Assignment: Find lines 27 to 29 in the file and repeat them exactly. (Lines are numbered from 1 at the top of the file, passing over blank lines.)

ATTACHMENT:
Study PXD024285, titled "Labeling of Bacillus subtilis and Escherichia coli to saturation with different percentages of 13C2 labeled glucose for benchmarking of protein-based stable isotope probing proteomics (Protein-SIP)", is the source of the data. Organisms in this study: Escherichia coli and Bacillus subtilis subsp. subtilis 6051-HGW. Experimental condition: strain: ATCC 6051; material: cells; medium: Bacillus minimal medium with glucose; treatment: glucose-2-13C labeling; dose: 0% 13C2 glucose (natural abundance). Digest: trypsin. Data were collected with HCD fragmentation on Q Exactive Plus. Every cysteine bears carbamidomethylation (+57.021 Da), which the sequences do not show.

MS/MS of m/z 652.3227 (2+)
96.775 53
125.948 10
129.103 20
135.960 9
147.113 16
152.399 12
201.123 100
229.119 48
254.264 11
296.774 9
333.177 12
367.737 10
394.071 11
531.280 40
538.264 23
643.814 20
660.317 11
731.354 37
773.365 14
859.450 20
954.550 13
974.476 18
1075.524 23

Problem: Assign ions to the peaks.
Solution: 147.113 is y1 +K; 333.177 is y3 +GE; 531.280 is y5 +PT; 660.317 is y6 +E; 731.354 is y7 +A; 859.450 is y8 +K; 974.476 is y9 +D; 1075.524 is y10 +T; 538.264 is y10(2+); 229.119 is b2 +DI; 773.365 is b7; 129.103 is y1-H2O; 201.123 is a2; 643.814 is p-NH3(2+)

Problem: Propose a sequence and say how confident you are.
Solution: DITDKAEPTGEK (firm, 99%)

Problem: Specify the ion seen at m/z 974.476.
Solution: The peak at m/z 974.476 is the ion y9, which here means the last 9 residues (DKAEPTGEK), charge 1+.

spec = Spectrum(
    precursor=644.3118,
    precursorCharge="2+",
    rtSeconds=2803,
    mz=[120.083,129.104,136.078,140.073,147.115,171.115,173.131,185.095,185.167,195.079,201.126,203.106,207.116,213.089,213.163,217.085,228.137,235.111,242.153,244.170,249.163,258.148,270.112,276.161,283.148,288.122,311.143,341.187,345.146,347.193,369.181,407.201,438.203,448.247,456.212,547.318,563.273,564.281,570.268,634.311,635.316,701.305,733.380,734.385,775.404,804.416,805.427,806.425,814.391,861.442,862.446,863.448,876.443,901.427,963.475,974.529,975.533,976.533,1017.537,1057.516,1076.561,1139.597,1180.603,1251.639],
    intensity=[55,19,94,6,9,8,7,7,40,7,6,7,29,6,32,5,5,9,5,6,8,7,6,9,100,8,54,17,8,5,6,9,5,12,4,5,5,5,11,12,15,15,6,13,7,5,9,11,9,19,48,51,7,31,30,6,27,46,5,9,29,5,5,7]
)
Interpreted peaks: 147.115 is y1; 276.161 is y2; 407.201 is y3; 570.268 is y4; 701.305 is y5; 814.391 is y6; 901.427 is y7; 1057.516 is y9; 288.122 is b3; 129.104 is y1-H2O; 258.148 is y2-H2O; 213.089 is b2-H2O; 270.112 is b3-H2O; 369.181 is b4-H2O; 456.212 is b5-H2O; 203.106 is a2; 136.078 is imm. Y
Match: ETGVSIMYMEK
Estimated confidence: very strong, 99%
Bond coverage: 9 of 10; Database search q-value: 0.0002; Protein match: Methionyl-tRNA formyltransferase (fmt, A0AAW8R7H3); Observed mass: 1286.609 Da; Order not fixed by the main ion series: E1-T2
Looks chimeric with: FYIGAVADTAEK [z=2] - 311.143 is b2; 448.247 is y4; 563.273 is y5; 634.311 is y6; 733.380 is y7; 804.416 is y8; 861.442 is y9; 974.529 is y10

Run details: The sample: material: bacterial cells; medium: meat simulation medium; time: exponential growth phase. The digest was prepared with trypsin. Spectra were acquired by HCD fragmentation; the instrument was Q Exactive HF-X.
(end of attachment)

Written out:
Solution: 147.113 is y1 +K; 333.177 is y3 +GE; 531.280 is y5 +PT; 660.317 is y6 +E; 731.354 is y7 +A; 859.450 is y8 +K; 974.476 is y9 +D; 1075.524 is y10 +T; 538.264 is y10(2+); 229.119 is b2 +DI; 773.365 is b7; 129.103 is y1-H2O; 201.123 is a2; 643.814 is p-NH3(2+)

Problem: Propose a sequence and say how confident you are.
Solution: DITDKAEPTGEK (firm, 99%)